Low Sperm: Do You Have an Underlying Medical Condition?

Having a low sperm count not only affects your sexual health, it can really take its toll on your emotional wellness. However, the best thing to do is to try to determine what’s causing your low sperm count, so that you can protect your wellbeing against any underlying medical factors that may be depleting your sperm. So, what has made your guys stop swimming?


1. Varicocele: Pronounced VAR-ih-koe-seel, varicocele causes your veins to swell and this drains your testicles. As a result, your testicles can’t cool as they normally would, leading to reduced sperm count and fewer moving sperm.


2. Infection: Infections lower your sperm count in two ways; either they interfere with the production or health of sperm, or they cause scarring which blocks the passage of sperm. Infections to get tested for include sexually transmitted infections (STIs) – such as chlamydia and gonorrhoea – prostatitis (inflammation of the prostate), mumps orchitis (inflamed testicles due to mumps); and other infections of the urinary tract or reproductive organs.


3. Ejaculation problems: Some conditions and medications cause your semen to enter your bladder during orgasm instead of emerging out of the tip of the penis (retrograde ejaculation). Causes of this include diabetes, bladder surgery, prostate surgery, urethra surgery, spinal injuries and blood pressure medications (alpha blockers).


4. Sperm-attacking antibodies: These immune cells make the mistake of identifying your sperm as harmful invaders, and attempt to destroy them in order to protect your body. These well-meaning but misguided antibodies are more common in men who have had a vasectomy.


5. Tumours: There are many ways in which having a tumour can alter your sperm count. Whether it is cancerous or non-malignant, a tumour can directly affect your reproductive organs, or they can tamper with the glands that release hormones related to reproduction (such as the pituitary gland). On top of this, your fertility may be affected by the surgery, radiation or chemotherapy used to treat your tumours.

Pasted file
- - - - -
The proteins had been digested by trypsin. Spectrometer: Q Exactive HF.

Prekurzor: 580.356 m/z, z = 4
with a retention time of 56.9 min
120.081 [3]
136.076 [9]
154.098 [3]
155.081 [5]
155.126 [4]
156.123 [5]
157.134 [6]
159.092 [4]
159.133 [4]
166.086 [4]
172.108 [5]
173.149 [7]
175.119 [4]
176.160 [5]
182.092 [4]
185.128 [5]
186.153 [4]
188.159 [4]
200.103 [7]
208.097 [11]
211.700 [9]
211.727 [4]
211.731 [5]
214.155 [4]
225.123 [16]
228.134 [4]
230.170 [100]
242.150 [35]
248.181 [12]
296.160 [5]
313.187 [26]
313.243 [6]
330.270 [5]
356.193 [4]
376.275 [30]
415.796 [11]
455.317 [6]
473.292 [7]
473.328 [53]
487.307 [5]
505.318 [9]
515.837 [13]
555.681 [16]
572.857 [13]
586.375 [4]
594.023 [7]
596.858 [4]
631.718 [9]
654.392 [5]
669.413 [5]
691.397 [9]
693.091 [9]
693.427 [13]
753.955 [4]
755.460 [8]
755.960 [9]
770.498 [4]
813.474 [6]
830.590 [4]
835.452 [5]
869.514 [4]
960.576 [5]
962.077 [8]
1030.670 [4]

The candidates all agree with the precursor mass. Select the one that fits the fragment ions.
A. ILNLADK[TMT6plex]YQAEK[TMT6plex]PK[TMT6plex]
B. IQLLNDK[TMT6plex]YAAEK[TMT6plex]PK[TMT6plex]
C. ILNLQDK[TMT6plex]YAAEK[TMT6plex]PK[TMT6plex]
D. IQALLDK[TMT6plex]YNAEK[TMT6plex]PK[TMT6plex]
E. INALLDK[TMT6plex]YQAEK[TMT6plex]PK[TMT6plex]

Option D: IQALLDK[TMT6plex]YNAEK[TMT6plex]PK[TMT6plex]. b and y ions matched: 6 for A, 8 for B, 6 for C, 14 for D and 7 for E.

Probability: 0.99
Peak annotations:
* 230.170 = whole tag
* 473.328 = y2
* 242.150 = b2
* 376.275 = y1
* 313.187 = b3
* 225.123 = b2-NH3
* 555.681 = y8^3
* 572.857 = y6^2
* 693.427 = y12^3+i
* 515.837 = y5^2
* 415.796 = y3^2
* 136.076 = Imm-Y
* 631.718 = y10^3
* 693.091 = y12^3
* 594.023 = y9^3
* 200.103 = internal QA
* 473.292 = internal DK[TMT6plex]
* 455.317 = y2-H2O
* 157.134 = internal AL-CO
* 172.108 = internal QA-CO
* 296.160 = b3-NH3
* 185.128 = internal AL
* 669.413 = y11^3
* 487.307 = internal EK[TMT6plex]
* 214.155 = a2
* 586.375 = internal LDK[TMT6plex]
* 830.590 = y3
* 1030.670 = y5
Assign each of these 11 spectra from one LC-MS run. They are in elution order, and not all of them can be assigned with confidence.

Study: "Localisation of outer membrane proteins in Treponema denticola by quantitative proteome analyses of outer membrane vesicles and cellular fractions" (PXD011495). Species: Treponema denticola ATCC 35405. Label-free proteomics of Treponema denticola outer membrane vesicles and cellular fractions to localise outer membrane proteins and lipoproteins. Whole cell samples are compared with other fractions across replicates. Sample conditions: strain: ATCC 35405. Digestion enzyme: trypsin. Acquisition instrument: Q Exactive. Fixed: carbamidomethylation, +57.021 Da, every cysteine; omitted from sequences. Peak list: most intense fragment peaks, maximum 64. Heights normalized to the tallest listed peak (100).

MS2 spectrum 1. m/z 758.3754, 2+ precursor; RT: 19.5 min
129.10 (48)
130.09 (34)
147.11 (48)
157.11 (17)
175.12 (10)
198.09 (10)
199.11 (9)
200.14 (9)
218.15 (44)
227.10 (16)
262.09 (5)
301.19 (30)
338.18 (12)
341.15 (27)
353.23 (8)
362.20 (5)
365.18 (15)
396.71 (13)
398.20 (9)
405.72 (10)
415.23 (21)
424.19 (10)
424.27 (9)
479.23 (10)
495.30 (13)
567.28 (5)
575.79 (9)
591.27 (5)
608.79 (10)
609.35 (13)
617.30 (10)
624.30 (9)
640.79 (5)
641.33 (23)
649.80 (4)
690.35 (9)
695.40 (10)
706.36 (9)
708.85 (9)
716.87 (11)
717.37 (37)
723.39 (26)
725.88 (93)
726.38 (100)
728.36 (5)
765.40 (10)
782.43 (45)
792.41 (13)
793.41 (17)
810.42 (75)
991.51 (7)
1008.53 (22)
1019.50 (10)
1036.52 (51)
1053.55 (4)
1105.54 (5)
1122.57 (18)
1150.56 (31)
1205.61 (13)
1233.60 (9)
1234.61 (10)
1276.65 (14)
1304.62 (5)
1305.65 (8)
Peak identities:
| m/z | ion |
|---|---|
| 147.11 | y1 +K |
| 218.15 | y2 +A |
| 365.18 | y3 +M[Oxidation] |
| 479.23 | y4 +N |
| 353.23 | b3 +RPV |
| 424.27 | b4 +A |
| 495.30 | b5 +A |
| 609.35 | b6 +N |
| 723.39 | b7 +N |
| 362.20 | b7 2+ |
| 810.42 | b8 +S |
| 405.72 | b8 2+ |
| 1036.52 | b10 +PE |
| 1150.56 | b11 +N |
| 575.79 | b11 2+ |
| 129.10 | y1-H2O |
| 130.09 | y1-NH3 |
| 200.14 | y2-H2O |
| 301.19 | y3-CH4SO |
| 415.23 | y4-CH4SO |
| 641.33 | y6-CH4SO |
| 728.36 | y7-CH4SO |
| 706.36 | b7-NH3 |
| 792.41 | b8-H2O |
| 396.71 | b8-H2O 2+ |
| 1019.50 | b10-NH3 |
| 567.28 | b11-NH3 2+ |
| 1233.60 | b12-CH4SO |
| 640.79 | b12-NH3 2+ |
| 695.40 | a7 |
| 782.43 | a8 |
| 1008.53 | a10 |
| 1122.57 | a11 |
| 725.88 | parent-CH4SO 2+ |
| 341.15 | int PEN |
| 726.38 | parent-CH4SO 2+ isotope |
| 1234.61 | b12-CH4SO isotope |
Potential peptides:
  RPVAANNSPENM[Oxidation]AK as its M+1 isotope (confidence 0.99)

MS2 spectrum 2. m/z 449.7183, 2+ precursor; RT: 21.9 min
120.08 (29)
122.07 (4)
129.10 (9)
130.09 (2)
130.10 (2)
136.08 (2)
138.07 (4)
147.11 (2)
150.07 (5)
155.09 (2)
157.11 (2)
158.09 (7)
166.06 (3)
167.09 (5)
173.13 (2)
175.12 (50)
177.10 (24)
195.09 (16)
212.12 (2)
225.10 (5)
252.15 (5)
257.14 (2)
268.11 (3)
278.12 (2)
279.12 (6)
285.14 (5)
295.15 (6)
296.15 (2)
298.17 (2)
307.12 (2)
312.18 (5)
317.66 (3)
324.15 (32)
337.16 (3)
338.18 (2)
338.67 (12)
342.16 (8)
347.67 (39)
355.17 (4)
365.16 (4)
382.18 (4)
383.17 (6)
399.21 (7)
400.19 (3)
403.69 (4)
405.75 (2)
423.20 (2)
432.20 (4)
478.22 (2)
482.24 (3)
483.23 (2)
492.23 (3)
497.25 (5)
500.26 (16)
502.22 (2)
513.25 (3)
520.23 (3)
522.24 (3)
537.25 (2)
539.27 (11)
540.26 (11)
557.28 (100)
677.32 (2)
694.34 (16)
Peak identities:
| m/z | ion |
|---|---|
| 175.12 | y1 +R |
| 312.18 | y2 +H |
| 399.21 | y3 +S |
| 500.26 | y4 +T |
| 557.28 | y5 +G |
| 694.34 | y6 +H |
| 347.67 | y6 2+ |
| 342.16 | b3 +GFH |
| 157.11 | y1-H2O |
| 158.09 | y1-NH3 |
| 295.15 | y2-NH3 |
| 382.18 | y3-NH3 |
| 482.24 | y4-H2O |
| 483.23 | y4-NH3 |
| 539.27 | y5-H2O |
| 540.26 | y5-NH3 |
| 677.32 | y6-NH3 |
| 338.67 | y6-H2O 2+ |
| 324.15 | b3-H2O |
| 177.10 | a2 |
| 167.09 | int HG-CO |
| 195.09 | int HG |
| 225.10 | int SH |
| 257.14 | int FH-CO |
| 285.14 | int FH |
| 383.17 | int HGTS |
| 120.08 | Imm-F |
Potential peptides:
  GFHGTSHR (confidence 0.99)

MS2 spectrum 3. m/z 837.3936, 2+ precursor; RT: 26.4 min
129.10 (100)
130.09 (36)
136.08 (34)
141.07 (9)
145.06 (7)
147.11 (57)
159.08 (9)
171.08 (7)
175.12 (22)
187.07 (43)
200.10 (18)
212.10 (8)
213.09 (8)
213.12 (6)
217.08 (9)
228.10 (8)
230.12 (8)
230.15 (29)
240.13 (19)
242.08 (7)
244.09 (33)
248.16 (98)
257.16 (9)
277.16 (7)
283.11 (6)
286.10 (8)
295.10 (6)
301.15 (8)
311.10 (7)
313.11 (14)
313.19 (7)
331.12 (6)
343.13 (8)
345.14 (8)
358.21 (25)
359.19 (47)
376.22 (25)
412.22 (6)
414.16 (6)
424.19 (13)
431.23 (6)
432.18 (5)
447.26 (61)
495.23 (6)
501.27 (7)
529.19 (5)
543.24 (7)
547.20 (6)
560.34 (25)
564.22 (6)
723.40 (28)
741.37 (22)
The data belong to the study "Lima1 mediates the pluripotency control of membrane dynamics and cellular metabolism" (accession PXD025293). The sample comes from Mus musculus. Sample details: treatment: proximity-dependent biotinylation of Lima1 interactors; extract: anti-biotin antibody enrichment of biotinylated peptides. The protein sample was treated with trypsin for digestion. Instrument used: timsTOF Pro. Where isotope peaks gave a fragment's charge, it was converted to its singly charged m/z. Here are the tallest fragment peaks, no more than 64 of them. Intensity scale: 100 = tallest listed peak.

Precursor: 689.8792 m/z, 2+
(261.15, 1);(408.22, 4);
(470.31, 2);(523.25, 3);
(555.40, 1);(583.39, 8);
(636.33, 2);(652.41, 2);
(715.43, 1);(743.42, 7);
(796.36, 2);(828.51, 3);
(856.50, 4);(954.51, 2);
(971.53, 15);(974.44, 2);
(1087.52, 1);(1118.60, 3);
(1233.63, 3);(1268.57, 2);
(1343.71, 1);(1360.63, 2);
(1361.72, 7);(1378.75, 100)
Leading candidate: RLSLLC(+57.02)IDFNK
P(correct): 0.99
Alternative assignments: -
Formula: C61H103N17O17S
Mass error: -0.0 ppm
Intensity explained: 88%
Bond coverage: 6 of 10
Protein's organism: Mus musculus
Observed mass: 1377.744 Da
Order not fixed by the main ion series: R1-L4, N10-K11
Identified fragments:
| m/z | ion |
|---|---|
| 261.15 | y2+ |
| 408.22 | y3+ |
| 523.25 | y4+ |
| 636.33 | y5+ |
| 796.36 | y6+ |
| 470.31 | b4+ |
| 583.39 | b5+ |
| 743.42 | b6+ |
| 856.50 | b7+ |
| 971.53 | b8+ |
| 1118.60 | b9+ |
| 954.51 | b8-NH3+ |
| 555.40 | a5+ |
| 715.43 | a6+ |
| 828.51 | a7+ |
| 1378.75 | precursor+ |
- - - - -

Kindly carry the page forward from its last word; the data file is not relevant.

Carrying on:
6. Undescended testicles: When you’re a foetus, your testicles descend from the abdomen into the sac that normally contains the testicles (scrotum). However, sometimes this doesn’t happen during foetal development – either to one or both testicles – and this can lower your sperm count and cause decreased fertility.


7. Hormone imbalance: In order to create sperm, your hypothalamus, pituitary and testicles need to produce hormones. However, when these hormones are altered – for whatever reason – your sperm production may become impaired.


8. Sperm duct defects: Your sperm ducts are the tubes that carry sperm, but illness or injury can damage these ducts. You may have been born with a blockage in the part of the testicle that stores sperm (epididymis) or a blockage of one of the tubes that carry sperm out of the testicles (vas deferens). In fact, if you have an inherited condition like cystic fibrosis, you may be born without sperm ducts altogether.


9. Chromosome defects: Your reproductive organs can develop abnormally if you have an innherited disorder such as Klinefelter’s syndrome. This means you’re born with two X chromosomes and one Y chromosome instead of one X and one Y. Other genetic syndromes associated with infertility include cystic fibrosis, Kallmann’s syndrome, Young’s syndrome, and Kartagener syndrome.


10. Celiac disease: Although this gluten-sensitivity digestive disorder can cause male infertility, you may be able to up your sperm count if you adopt a gluten-free diet.


11. Certain medications: There are a lot of medications that can impair sperm production and decrease your fertility. These include – but are not limited to – testosterone replacement therapy, long-term anabolic steroid use, cancer medications (such as chemotherapy), certain antifungal medications, and some ulcer medications.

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